• 4 fried firm bean curd
  • 8 dried shiitake mushrooms
  • 1 carrot, peeled
  • 3 celery stalks, minced
  • 10 ounces (or 2/3 of a package) of dried rice noodles
  • 3 cups of vegetable stock
  • 3 tablespoons of vegetable oil
  • 1 teaspoon of salt
  • white pepper to taste
  • 3 scallions, sliced (optional)
Soak dried shiitake in hot water until softened, about 10 to 15 minutes. Once the mushrooms are softened, remove the stalks and slice the mushroom caps. Cut fried firm bean curd into thin 1/4 inch slices. Mince celery stalks, set aside. Soak rice noodles in tap water until softened, about 10 minutes. Drain and set aside.

In the meantime, peel Kabocha squash, remove the seeds, and cut into large chunks. Shred Kabocha squash by using a grater or a food processor. I highly recommend using the food processor. If not for the food processor, I'd still be grating that squash. Peel the carrot and shred with grater or food processor.

In a large skillet or a wok, heat up 3 tablespoons of vegetable oil. Add shiitake mushroom slices and fry for 1 to 2 minutes. Add Kobacha squash, bean curds, carrot, and stir. Add vegetable stock and cook until the squash is soft, about 10 minutes. Add rice noodles and cook until the liquid is absorbed, about 5 to 8 minutes. Add minced celery, salt, white pepper to taste, and scallion slices as optional garnish. Toss to combine.

Tuesday, August 11, 2009

Biscuits and Sausage Gravy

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Normally, I hesitate to eat meatless meat products like veggie dogs, veggie sausages, tofurkey, that sort of things. I don't mind eating vegetables, but I just can't wrap my head around soy protein and wheat gluten. For one thing, they're generally flavorless and strangely mushy to a carnivore's palate. I only eat vegetables on the condition that they taste good.

I'm slowly finding out that a carnivore's idea of being vegetarian is different from a vegetarian's idea of being vegetarian. Let me explain. I think of being a vegetarian as eating vegetables. The meatless meat products are often strange to me because I don't think of them as "vegetables" even though they are meat-free. Whereas, a vegetarian would often add mock meat items for variety and dietary reasons. It's hard for me to appreciate the mock meat items. Some of them are pretty good, but obviously they can't compare to the real deal.

That said, this vegan biscuits and sausage gravy recipe is pretty good. I was surprised that I couldn't taste the soy milk. Generally, I like using real milk and real cheese because soy diary products taste.... well, like soy. But in this case, using soy milk does not affect the flavors of the gravy that much. I even had seconds! That's a sign of good biscuits and gravy.

Monday, August 3, 2009

Ratatouille Pie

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Ever since I made that eggplant torte last month, I've been thinking about what other kinds of vegetable pies that I can make. Then the thought occurred to me, why not make a ratatouille pie? It's a classic dish with a flavorful combination of vegetables. I thought it's worth a shot.

Turns out, it isn't bad. I'd probably still prefer the classic dish over the pie, but the pie is still pretty delicious, even without any cheese. Now, this isn't something that can be whipped up after work, unless you plan to eat dinner at midnight. But the pie reheats very well if you make it ahead.

For the crust (or halve the whole wheat yeasted olive oil pastry recipe):
  • 1 teaspoons of active dry yeast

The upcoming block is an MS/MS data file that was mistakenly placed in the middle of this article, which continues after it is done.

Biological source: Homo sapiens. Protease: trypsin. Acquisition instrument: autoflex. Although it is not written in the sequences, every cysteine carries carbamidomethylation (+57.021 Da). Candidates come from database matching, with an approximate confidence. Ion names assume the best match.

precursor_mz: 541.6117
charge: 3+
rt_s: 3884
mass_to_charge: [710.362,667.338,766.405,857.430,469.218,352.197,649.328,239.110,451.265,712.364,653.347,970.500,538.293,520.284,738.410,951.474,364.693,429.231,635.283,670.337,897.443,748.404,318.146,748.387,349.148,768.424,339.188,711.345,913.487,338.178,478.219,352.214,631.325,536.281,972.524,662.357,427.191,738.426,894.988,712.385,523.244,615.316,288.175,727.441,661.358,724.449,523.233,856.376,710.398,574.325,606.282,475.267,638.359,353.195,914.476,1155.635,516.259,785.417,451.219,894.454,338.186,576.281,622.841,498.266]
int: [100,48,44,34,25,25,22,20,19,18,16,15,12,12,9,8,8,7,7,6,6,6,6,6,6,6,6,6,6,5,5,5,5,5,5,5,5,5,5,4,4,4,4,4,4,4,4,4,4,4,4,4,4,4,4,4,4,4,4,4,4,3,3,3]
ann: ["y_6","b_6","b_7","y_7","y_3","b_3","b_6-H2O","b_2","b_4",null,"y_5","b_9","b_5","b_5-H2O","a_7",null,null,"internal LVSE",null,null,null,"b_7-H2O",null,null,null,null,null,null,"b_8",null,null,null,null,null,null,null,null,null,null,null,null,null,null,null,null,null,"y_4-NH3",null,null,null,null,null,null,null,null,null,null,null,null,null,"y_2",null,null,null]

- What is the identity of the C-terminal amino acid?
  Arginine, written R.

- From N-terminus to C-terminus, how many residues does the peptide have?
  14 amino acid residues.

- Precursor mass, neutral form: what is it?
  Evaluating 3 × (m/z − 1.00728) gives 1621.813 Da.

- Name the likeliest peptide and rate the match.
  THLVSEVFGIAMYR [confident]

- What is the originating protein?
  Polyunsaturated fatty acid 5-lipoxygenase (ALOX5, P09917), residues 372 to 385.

• 1/4 cup of lukewarm water
  • 1/8 teaspoon of sugar
  • 1/2 of a large egg, at room temperature, beaten
  • 1/8 cup of olive oil
  • 1/2 cup of whole wheat flour
  • 1/2 cup of unbleached flour (more as needed)
  • 1/3 teaspoon of salt
For the pie filling:
  • 1 large eggplant, sliced into 1/4 inch slices
  • 3 medium zucchinis, sliced into 1/4 inch slices
  • 3 green bell peppers
  • 1 large yellow onion, sliced into 1/4 inch rings
  • 1 tablespoon of olive oil
  • 1 28-ounce can of diced tomatoes
  • 2 cloves of garlic, minced
  • 1 teaspoon of herbs de provence
  • 1 large egg, beaten
  • salt and pepper to taste
Sprinkle salt over eggplant and zucchini slices and allow vegetable to sit for 20 to 30 minutes. In the meantime, dissolve yeast in lukewarm water (between 80 degrees and 120 degrees) and add the sugar. Beat in the egg and olive oil. Combine mixture with all-purpose flour, whole wheat flour and salt until the dough comes together. Turn the dough out onto a floured surface and knead it a few times. Place the dough into a bowl and cover the bowl. Allow the dough to rise for an hour.

In a large skillet, heat up a tablespoon of olive oil. Add minced garlic, canned tomatoes including juices, herbs de provence, salt and peppers to taste. Cook the mixture in medium heat for 20 to 30 minutes until it thickens. Remove from heat and allow it to cool.

Place the green bell peppers into an oven-proof skillet and under the boiler for 5 to 7 minutes. When the skin becomes charred, turn the bell pepper. Repeat until all sides are charred. Place the bell peppers in a bowl and cover the bowl tightly with plastic wrap. Allow the peppers to sit for 5 to 10 minutes. Peel the skin from the bell peppers. Slice the bell peppers to remove the core and the seeds.

Blot eggplant with paper towels to remove excess salt and moisture. Rinse the zucchini slices and drain. Roast eggplant slices, zucchini slices and onion slices in 450 degree oven for 15 to 20 minutes.

Turn out the dough and knead it a couple of times. Allow the dough to rest for 5 minutes. Roll the dough out into rounds and line the pie pan. Layer roasted eggplant, zucchini, bell peppers, onions, in that order, into the pan. Mix the cooled tomato sauce with one beaten egg and layer the mixture on top. Spread the tomato sauce so that it covers the pie. Bake in 375 degree oven for 50 minutes. Remove from the oven and allow it to cool for another 20 minutes.

We paired the pie with some salad. It's really a meal in itself. It's delicious and healthy, although a little grated Gruyere on top never hurt anyone.

Sunday, August 2, 2009

The Brown Derby Grapefruit Cake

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Look at how pretty this cake turned out -- perfectly supremed grapefruit, smooth frosting without crumbs, evenly divided cake layers. Of course I didn't make it. The last time I tried to supreme citrus, it turned into a big puddle of juice.

This is the first cake that VB ever baked and it is also my birthday cake. It is moist, tender and juicy. The technical aspects were executed perfectly. It is the best birthday I've ever had -- not just because the cake is delicious, but also because my sweetie made just for me. The recipe can be found here.

Also, here's a picture of sunrise in Mexico.